Alex Carroll‘s art studio spans an entire floor of his family’s Shanghai home. After brewing a fresh pot of jasmine tea and leading me up to the second floor, he bittersweetly admits that there will be no such spacious luxuries after he and his family moves back to America next year. The room is filled with supplies and a series of works that range from pieces in the idea stage to fully completed works. I spent very little of the morning directing our conversation; Alex articulates his thoughts in the same way that he creates his large visual pieces – with purpose. His words are profound with meaning and balanced with both humour and humility. Through chatting with him over the course of an afternoon, I came to know him as a true advocate for boundless creativity and as someone deeply respectful of the China that he has come to call home for the last decade.
在Alex Carroll 位于上海的家中，他的艺术工作室便占了整整一层楼。Alex Carroll 为我煮了一壶茉莉花茶后，带着我上了二楼, 他苦中带乐地表示，明年他和家人回到美国定居后就再也不能享受到这样宽敞的空间了。在这个艺术工作室中，摆满了艺术用品和一系列由他创作的作品，既有处于构思阶段的作品，也有已经完成的作品。当天早上的采访中，只有小部分的时间我需要引导我们的对话，大部分时候，Alex Carroll都能准确清楚地来表达着他的想法，一如他在创作大型的视觉作品时那样，总是带着明确的主题。他的话语意味深长，又不失幽默和谦卑。一整个下午，通过与他的对话，我逐渐了解到他是一名真正在拥护无限创意的艺术家，以及他对中国所怀有的深深的敬意。在过去十年来，这里一直被他称为是自己的“家”。
Neocha: Each one of your pieces is extremely textural and fluid; what mediums do you predominantly work with in order to create the moving energy that is present within your art pieces?
Carroll: I play around a lot with the ideas of the physical and metaphysical. With a charcoal stick, I can communicate a bigger idea by bringing this “dead” material to life. I’ve always thought that working with charcoal was very romantic. I’m able to get this rich value from using black, with only the paper as highlights. I try to achieve density and transparency. Finding a nice balance between light and dark enables me to create the overall mood of each piece.
Neocha: Can you tell us more about your drawing process? How does your art go from concept to completion?
Carroll: Drawing is both an additive and a subtractive procedure. For me, what is taken away is just as important as what is put down. I go out and buy erasers in the same way that I buy pencils; I give it the same attention to detail because I like the erased mark as much as I like the drawn mark. Drawing is about having this vocabulary of marks that you can employ to create the work. You build up a language and the more words you can utilise in your speech, the more dynamic your speech is.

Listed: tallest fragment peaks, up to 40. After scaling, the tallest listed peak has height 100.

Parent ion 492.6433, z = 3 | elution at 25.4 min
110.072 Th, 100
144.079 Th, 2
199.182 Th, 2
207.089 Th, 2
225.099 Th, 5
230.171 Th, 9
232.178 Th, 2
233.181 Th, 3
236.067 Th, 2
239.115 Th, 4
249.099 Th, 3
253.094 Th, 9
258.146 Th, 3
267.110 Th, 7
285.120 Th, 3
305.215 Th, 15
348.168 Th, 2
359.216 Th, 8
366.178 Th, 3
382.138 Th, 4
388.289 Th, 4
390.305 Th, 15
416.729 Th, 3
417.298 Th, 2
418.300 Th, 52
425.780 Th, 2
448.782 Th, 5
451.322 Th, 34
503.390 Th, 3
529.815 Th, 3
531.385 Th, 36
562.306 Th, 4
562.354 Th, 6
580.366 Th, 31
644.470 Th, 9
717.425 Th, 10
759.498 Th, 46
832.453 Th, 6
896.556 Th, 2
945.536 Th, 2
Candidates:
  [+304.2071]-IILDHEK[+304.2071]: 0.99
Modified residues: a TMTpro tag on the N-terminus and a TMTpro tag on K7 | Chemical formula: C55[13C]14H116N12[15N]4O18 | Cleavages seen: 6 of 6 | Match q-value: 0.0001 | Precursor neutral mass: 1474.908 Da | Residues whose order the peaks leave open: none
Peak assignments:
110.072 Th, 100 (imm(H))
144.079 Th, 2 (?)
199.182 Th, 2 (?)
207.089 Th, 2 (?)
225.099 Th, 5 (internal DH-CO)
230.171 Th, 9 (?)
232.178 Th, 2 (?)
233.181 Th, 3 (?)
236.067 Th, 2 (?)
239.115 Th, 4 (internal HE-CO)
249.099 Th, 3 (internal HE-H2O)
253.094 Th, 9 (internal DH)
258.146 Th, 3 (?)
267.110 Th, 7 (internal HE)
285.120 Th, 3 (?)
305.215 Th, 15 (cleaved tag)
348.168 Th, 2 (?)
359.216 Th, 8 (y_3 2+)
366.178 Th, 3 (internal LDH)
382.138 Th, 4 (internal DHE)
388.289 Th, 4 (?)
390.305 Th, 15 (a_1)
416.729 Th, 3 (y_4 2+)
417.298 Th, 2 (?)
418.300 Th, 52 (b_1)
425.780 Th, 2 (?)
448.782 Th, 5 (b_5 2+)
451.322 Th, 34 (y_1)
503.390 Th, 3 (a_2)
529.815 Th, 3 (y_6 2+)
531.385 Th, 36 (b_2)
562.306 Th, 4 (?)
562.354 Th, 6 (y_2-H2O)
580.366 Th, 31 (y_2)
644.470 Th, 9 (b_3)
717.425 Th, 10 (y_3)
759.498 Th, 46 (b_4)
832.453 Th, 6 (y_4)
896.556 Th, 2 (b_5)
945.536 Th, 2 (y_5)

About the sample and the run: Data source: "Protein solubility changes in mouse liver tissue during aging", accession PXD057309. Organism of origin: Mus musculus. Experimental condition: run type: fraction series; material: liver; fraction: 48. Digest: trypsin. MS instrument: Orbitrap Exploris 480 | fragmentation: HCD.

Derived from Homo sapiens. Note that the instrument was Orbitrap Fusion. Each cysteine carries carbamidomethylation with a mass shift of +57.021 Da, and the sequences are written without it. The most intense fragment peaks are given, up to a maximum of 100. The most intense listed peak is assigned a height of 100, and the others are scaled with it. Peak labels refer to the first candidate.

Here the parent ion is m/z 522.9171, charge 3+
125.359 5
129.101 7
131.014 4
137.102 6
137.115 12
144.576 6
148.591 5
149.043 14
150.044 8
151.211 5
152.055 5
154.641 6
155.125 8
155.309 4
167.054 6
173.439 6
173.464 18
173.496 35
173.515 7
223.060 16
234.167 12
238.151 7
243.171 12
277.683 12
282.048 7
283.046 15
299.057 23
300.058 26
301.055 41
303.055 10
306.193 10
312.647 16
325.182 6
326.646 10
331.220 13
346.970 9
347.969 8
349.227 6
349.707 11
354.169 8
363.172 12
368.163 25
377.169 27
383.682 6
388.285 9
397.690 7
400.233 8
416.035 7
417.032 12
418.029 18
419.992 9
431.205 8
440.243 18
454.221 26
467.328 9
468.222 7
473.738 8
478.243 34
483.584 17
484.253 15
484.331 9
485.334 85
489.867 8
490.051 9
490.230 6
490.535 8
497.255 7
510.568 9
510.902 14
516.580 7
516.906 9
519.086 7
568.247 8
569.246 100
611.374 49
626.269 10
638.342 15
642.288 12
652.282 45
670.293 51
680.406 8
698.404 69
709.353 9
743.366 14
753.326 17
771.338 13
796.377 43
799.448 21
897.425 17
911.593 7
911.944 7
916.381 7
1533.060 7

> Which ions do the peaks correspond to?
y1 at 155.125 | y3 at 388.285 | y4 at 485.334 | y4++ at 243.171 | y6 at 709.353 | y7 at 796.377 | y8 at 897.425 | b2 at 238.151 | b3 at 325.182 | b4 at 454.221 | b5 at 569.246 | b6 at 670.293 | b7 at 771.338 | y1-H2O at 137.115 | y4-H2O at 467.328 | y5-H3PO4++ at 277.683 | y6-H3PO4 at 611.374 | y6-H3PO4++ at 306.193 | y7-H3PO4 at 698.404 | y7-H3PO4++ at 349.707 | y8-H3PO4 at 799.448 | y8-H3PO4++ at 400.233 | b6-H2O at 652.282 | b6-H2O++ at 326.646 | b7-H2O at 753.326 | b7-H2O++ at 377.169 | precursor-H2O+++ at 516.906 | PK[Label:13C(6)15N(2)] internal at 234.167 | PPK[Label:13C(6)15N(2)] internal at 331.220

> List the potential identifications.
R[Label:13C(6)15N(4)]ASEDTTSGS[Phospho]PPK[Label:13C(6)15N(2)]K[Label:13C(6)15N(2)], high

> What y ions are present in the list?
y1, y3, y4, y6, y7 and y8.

I like to get my drawings to a point where everything flows together – what really excites me is working in black and white with a figure. It’s about being able to trace softness, hardness, density and light. Because our figures are like that; the way we move, when we add stress on one leg, that movement is hard, dark and bold. For my Transient series, I set about capturing movement through space. Each piece is derived from photographs; it represents metaphysical bodies moving out of sync with the physical surrounds and how we all have an expiration date.
Neocha: How has moving to China influenced your art and the way that you create?
Carroll: Art is so valued here in China. The language itself is an art, writing Chinese is an art. Chinese calligraphy is a series of spontaneous gestures, but yet, every stroke is so learned and practised. I love that immediacy, where the brush stroke breaks and the white of the paper comes through. Coming to China and seeing this whole school of thought; that really affirmed what I was doing and it got me excited about the kind of work that I could create here. I have been so privileged to be in a culture that appreciates art and appreciates that kind of thinking – that just doesn’t exist in America.
Neocha: In addition to being an artist, you’ve also been an art educator for many years. How has teaching impacted on your perception of art as a whole?
Carroll: I believe that creativity from art paves the way to understanding the world and building self-knowledge. I didn’t grow up in a very creative household. For the longest time, I saw art as a hobby and drawing was something that I did to pass the time. My parents never discouraged it, but they didn’t encourage it. I think it’s so important for kids who don’t have an artistic outlet at home to be able to go to a classroom and see their creations as achievements. Beyond being fun, art is an achievement and it’s a joy to see kids exceed their own expectations – that’s why I teach. Art education is so important; I really believe that it is the key to building self-worth. There are some artists who are confident in what their art is and their artistic voice is so strong. But I’m humbled by art. I love that I can draw. I feel very privileged that I can draw and I always have. When I draw, I don’t necessarily see it as “this is what I can do”, but rather I see it as, “this is what was given to me.” And it’s my job to keep practising it. I’m not a religious person, but I am a spiritual person, and I see this ability as a gift rather than just a talent.
Carroll: 我相信来自艺术的创意能帮助人们理解世界和建立自我认知。我并非出身于一个非常有创意的艺术家庭；在很长的时间里，我一直将艺术视为一种爱好，把绘画当作打发时间的事情。虽然我的父母从未阻止我画画，但他们也没有鼓励我去画画。我认为对于那些在家中难以抒发出自己艺术创意力的小朋友，如果能够去到教室中学习，让他们将自己的创作视为成就，对他们来说是很重要的。除了好玩，艺术也是一种成就，当看到孩子们的创作超过他们自己的期望时，实在是一件很令人开心的事情。这就是为什么我选择做教育的原因。艺术教育是如此重要，我真的认为它是建立自我价值的关键因素。有一些艺术家对自己创作的作品十分自信，他们艺术风格是如此的强烈。但艺术让我感到谦卑。我很开心我能绘画，我感到非常幸运，自己会画画，并能够一直坚持画画。 当我绘画时，我不会觉得“这是我所能够做的事情”，而是“这是我所被赐予的礼物”，所以我的责任是不断地练习。我不是宗教人士，但我是一个有精神信仰的人，在我看来，这种能力并不纯粹只是一种能力，更是一份天赐的礼物。
Contributor & Photographer: Whitney Ng
供稿人與攝影師: Whitney Ng